New Media Faculty Dev. Seminar – FA2010

"Awakening the Digital Imagination" – a Networked Seminar

Turkle, Video Games, and Flow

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Post source: Gail'sNew MediaBlog

I’ve played a video game twice, I think. The first was Pac Man, which I remember as being kind of fun, although I felt that I was not very good at the game. The second, I think, was Grand Theft Auto. I remember trying and failing miserably, to keep my car from crashing into things. I felt very out of control. My kids laughed and explained you were supposed to crash into things, not try to avoid it.  I didn’t enjoy that game at all.

So, I’ve never experienced the “altered state” while playing a video game that Turkle described. However, I can understand what she described as “muscle memory” or “flow” as being similar to sports when the mental and physical come together, and the body knows what to do without one being aware of the mind telling it what to do. I had a good friend who was an excellent golfer and he explained that feeling while playing golf. I used to play the piano and remember that feeling of “flow” — like my hands and fingers were moving on their own without my thinking about it.  

I can understand those who play video games and experience this feeling and use the game to kind of “self medicate” in order to unwind, de-stress, or feel in control of something. With me, it just won’t be video games I use to do this. I’d rather be reading a good book! To each his own!

Laurel-Computer as Agent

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Post source: Gail'sNew MediaBlog

One of Laurel’s points that I related to was her question “Can computers think?” Of course not, but the author describes the Aristotelian point of view that an agent, is “one who takes action” , and the more accepted legal definition of “one who is empowered to act on behalf of another”. We accept that our computers are our agents, performing actions at our request. However, it is easy to forget that momentarily and to attribute the action to the computer. I find myself doing this all the time. In fact, I did it during the day’s discussion of this reading. I was complaining about my ipad “doing this” and “not letting me do that” when I was confronted by a fellow seminar participant (Thanks, Stephen), and was brought up short and realized, “Oops, yes, I’m doing just what is described in the article” .  What an illustration of the author’s point!

Post source: publicintellectual

A bit of background is necessary before I get into my belated discussion of Turkle (which I thought I had put on timed release but did not, I suppose).

First, I love games of all sorts. One of my favorite things to do with my family has always been to play games. My brother and I used to fight over the monthly arrival of the Games magazine. We love crosswords, computer games, arcade games, car games, and any other sort of game known to mankind.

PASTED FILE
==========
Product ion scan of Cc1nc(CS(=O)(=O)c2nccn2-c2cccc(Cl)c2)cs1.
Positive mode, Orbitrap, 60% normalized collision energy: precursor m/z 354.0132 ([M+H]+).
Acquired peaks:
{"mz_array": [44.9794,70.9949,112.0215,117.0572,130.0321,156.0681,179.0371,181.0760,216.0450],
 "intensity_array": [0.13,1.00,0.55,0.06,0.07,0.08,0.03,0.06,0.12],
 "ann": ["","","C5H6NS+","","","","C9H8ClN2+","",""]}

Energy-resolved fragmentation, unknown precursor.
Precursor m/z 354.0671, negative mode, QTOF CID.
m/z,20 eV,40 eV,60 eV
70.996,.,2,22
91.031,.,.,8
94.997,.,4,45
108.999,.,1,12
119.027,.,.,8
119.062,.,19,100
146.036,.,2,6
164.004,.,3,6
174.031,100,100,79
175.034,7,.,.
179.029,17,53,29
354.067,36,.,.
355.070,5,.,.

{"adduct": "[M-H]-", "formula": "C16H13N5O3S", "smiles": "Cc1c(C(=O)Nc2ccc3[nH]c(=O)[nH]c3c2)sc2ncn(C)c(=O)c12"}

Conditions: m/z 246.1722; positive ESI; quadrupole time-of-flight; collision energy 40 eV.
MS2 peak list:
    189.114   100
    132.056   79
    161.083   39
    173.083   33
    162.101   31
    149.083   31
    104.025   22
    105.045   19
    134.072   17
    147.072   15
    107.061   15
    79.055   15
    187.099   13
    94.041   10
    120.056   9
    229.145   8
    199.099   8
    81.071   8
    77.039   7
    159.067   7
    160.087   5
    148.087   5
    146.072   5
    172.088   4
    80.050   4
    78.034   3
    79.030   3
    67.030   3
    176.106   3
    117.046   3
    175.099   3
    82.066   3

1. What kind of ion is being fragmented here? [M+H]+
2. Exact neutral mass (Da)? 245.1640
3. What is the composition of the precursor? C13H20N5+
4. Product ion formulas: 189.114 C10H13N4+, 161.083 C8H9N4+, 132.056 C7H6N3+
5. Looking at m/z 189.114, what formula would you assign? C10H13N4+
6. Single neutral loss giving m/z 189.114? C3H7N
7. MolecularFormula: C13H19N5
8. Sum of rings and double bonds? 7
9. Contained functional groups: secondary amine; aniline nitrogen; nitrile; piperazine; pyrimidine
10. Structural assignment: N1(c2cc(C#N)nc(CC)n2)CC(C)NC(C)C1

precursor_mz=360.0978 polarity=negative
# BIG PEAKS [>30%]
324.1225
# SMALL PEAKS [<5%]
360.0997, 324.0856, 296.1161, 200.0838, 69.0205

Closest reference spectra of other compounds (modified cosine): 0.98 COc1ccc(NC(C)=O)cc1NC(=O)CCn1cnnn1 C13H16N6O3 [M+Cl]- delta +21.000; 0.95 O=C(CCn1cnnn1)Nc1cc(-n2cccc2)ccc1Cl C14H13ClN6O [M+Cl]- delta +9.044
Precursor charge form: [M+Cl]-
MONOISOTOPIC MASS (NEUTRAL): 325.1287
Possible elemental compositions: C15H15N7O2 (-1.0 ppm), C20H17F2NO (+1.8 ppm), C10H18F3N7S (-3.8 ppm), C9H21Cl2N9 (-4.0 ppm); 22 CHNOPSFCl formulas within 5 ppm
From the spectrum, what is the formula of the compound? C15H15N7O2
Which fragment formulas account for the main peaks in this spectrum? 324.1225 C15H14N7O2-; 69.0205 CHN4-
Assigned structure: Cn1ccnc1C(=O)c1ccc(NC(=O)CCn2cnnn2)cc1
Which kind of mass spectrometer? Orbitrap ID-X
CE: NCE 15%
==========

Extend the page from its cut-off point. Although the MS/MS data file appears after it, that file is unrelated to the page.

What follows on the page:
I believe that this game-centric lifestyle has warped me to no end. I constantly play games in my mind at almost all times. One of my favorites is to take things that people say and try to think of songs or quotes from movies/TV that fit or follow from this. "Come on!" almost always elicits an internal completion of "Eileen" and a subconscious break-out into "toora loora toora loo rye aye" etc. (Albeit, my version is the Save Ferris version rather than the Dexy's Midnight Runners').

Second, I did not have a console gaming system for a long, long, long time after all of my friends had one, other than an Atari 800, which was ostensibly a computer. So, Nintendo, Sega, and Playstation systems were always a bit of a fetish item for me. I did eventually buy a PS1 and a PS2 after they went down in price, but by that time, it was not cool.

This means that my sort of my gaming came a series of fits and starts that depended on what my friends had and were playing. It meant that I never got really good at any of the games that other people played and would constantly have to submit to the query of, "Do you want to have me help you through is part?"

Conclusion
Combining these, I feel a polarity that I'm not sure I see in Turkle's work, although I might see it reflected. It is that gaming, whether it was a form of social connection and/or mental expansion and challenge, was never, for me at least, a matter of this zen-like connection that Turkle observes.

For me, it was a battle with the movable parts that Turkle claims to not exist in video games, despite my battles with sticky controller buttons, high ping/lag, or have the less-than-modern mouse or joystick. it was a battle with not being able to devote the time and energy to claim some social status.